The Leuven Hundreds

Portraits of a city's people, today

We’ve joined forces with Leuven to highlight 100 local people, places and projects that contribute towards making the city what it is today. From artists and architects to producers and professors, these are the driving forces powering Leuven forward one ingenious initiative at a time.

Dries Debie and Sara Vander Auwera

Dries Debie and Sara Vander Auwera

Co-owners, Content (1983 and 1981)

Can you describe what you do?

We’ve been running Content, a zero-waste co-op shop near the Tiensepoort gateway leading in to Leuven’s city centre since December 2014. We mainly sell food items in bulk or without any unnecessary packaging, and local produce from nearby farmers (some of them even deliver by bicycle). We also, on top of that, have a selection of ecological non-food items. We ask customers to bring their own containers, while also giving them total control of the amount they want to buy – thus also limiting food waste. Local help was crucial when setting up our shop – logistically, conceptually and financially – so we translated the cooperative nature of the shop into its administration as well, enabling customers, suppliers and workers to decide together the values to follow for the future.

Us locals are laid back, carefree people but also fiercely proud of our city.

How do you perceive Leuven?

Leuven’s a small city – or a big town. Everybody knows and trusts each other, resulting in a large sharing economy: repair cafés, local pubs, neighbours sharing cars and equipment, co-housing projects. Us locals are laid back, carefree people but also fiercely proud of our city. We get an injection of young students every year, which spices things up. Everything is within walking distance, and a walk past the historical buildings offers a beautiful sight. Most of the city is car-free, promoting transportation by bike or bus. There is always some event happening somewhere, catering to the various people in Leuven, students and locals alike.

What would you say is Leuven’s main appeal as a city? What gives it its edge?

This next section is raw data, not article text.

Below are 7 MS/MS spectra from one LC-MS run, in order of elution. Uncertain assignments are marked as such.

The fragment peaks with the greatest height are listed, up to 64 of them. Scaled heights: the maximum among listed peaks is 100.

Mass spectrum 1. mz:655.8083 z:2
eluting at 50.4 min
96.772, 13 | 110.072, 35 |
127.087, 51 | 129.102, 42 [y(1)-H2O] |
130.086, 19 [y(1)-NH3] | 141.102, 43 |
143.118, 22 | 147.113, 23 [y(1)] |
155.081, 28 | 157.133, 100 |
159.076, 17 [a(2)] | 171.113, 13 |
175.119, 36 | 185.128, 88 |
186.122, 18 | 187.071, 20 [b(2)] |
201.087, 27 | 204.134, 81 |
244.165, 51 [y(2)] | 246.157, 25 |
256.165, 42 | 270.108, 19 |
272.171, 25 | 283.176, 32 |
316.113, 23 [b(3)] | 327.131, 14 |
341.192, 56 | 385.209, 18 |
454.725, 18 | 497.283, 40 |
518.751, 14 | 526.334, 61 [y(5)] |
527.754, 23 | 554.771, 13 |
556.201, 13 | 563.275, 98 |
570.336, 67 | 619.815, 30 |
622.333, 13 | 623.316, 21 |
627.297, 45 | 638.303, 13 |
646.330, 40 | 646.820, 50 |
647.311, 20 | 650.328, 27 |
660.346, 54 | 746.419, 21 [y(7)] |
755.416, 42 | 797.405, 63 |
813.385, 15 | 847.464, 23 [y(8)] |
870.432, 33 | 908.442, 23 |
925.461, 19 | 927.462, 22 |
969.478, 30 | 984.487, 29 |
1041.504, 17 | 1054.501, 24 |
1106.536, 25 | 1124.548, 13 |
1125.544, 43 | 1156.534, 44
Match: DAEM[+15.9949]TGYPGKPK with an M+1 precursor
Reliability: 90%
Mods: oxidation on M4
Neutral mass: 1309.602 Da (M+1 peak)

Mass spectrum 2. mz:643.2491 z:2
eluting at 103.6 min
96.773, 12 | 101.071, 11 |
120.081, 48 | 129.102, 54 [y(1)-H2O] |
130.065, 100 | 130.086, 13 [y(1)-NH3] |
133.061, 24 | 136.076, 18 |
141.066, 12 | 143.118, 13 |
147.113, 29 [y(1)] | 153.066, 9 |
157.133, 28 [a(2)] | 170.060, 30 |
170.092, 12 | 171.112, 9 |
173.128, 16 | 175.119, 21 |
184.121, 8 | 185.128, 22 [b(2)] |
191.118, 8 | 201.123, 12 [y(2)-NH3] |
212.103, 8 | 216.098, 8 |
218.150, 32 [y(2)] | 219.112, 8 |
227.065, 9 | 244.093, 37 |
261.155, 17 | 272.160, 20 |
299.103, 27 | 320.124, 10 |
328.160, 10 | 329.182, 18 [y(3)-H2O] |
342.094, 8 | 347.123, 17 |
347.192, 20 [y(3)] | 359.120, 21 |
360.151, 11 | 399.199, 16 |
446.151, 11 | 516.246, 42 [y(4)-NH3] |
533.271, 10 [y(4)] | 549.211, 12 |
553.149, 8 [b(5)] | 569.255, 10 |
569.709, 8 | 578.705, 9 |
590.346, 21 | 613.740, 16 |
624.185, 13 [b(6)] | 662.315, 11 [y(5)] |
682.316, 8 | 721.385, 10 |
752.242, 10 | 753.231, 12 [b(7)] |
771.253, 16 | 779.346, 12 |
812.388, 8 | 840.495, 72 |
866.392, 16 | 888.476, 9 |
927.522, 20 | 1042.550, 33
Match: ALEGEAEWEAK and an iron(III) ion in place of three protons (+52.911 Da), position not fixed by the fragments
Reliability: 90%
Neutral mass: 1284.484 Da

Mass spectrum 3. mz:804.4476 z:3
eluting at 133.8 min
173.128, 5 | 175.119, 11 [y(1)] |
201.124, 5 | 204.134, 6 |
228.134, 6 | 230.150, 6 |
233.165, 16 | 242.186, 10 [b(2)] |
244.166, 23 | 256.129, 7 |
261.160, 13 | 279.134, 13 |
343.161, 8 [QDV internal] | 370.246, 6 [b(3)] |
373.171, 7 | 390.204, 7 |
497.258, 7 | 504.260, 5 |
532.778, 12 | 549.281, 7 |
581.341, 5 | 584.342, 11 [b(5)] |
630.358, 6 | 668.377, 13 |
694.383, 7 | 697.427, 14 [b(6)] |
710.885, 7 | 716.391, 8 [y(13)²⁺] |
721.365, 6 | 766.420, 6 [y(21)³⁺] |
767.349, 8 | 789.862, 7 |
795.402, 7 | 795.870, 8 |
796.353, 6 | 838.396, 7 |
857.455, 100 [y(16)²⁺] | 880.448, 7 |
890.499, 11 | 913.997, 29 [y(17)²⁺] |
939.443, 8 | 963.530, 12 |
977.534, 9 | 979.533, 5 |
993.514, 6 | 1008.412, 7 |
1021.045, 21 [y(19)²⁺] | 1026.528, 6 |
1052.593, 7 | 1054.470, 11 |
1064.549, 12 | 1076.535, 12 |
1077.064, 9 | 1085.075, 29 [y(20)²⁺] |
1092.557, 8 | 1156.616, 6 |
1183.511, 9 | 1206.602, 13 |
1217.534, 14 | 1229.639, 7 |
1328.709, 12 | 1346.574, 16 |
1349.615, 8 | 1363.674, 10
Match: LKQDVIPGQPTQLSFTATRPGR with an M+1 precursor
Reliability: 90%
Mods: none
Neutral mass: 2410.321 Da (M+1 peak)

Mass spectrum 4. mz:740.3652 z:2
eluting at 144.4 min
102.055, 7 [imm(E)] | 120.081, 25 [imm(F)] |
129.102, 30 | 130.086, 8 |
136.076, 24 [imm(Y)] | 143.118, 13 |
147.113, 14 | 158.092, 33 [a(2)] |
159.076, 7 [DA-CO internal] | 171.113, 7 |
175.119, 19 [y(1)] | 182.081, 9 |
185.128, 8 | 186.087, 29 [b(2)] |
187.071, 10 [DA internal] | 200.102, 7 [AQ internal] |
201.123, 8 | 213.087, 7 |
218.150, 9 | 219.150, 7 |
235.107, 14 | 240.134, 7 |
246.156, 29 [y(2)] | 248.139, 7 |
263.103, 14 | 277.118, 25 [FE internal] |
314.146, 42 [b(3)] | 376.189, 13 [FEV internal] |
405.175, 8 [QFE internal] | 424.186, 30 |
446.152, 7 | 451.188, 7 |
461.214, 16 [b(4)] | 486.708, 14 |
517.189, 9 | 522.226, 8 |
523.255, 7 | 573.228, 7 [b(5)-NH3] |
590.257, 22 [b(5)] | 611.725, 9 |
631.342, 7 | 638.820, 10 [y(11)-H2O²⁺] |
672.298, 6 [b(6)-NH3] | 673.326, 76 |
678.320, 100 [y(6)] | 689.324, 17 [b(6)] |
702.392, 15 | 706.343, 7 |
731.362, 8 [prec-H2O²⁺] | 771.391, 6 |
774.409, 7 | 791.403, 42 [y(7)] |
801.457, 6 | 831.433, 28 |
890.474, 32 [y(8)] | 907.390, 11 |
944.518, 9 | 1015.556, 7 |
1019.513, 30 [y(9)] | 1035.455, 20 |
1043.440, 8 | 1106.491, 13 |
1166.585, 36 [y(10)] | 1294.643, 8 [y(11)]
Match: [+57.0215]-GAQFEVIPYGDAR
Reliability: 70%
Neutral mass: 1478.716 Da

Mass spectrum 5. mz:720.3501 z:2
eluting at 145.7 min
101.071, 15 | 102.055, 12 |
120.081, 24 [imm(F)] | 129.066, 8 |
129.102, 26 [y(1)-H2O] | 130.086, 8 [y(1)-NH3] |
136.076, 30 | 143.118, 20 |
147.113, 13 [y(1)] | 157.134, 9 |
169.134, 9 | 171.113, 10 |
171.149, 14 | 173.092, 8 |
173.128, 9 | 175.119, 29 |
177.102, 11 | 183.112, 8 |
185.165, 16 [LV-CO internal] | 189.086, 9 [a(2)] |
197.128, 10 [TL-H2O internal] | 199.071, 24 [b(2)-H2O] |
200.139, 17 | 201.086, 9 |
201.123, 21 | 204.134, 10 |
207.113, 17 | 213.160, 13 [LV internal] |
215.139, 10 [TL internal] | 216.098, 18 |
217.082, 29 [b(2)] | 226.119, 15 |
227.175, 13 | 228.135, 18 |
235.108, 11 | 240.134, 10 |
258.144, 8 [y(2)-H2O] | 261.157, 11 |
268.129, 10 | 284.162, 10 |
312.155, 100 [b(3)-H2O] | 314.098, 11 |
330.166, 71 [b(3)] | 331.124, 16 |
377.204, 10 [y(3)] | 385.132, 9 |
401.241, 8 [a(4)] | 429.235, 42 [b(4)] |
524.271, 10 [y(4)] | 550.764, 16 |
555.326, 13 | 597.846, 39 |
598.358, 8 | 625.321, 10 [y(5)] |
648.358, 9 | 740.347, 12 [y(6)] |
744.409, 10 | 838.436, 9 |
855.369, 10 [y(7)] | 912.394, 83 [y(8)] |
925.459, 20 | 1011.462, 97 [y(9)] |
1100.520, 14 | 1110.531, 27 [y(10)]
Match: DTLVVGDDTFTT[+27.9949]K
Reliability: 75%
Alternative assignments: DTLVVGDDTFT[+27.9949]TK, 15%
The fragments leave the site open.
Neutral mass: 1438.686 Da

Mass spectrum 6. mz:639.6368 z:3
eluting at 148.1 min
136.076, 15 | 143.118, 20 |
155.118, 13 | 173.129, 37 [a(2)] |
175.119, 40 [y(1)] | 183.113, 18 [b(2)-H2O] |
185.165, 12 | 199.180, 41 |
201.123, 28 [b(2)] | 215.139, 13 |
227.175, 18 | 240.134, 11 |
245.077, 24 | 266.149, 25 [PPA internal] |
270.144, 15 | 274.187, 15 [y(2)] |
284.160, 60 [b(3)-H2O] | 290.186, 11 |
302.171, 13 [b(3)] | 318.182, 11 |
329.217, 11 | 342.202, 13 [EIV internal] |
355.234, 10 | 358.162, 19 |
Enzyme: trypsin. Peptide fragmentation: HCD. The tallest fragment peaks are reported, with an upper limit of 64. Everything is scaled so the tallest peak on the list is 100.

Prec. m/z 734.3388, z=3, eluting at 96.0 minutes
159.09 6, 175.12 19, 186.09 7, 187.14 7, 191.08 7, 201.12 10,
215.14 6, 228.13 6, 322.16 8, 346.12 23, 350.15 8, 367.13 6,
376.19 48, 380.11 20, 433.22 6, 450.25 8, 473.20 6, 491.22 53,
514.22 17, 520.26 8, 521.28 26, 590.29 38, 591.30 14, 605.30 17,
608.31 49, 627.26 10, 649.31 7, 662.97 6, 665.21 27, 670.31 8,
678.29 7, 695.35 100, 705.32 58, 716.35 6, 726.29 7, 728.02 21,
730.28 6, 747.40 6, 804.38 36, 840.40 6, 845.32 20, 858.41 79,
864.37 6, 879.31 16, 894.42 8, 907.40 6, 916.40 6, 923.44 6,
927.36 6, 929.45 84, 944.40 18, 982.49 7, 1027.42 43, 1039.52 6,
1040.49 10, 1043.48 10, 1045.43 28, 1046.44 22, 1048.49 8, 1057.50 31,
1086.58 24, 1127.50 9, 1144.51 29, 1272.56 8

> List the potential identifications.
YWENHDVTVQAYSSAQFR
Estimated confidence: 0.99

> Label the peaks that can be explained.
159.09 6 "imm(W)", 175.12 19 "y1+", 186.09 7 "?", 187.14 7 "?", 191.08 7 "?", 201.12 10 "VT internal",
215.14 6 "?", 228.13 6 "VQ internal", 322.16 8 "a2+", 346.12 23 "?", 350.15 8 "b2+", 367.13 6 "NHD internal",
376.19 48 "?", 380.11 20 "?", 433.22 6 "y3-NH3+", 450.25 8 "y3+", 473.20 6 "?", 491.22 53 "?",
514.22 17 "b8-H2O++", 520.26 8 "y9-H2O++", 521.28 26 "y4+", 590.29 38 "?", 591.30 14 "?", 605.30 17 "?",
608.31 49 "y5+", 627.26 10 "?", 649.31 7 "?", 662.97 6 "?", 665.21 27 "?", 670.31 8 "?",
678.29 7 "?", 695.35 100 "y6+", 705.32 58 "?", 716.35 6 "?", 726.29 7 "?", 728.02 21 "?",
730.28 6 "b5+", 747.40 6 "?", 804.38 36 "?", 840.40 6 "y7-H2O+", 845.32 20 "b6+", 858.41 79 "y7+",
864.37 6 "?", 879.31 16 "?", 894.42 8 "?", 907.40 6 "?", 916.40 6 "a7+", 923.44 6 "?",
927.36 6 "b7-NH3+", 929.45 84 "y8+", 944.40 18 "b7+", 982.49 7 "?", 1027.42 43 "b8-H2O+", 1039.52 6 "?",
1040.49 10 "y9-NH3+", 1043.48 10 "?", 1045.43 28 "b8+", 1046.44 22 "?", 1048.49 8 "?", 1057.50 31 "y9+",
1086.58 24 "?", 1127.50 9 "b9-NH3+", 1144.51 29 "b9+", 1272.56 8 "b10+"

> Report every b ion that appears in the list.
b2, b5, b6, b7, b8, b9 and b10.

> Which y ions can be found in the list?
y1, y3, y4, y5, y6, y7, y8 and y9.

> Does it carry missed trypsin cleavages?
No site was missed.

You can’t talk about Leuven without talking about its University and its beer. There’s a clear contrast between the summer season and the academic year, making for a very dynamic vibe where anything can happen. Also, Leuven hosts a peculiar combination between the historical and the modern, which can be seen throughout the city.

How has Leuven contributed to making you who you are today? What role has the city played in shaping your outlook and career?

The scale of the city means we never felt the need for a car, and as a result don’t even have a driving license. Meanwhile, the abundance of green surrounding the city raised our ecological awareness from early on. Career-wise, if it weren’t for all the young, highly-educated and ideological people in Leuven, we would have never dreamed of opening a shop.

On a personal level, what would you like to see more of in the city? What could it do better?

Improving the City’s cycling infrastructure, and promoting more up-and-coming local businesses. Also, more generally, less rules! Leuven is a lot stricter than other cities, making it more difficult to start innovative businesses here like, for instance, a shop which prepares home-cooked meals from the produce it offers.

If you had to take out-of-towners to one place that truly symbolises the city, what would it be?

There’s a little something for everyone: the classic favourites such as de Oude Markt for a nice cold beer, dinner around the cosy Muntstraat, a walk through the old beguinage, Park Abbey, Arenberg Castle or the newly renovated Keizersberg Abbey. If you’re looking for a more cultural approach, make a trip to M-Museum, enjoy a healthy meal at Noordoever, followed by a concert at Het Depot. For us, Leuven is not just one place, but rather a sum of all these things we couldn’t do without.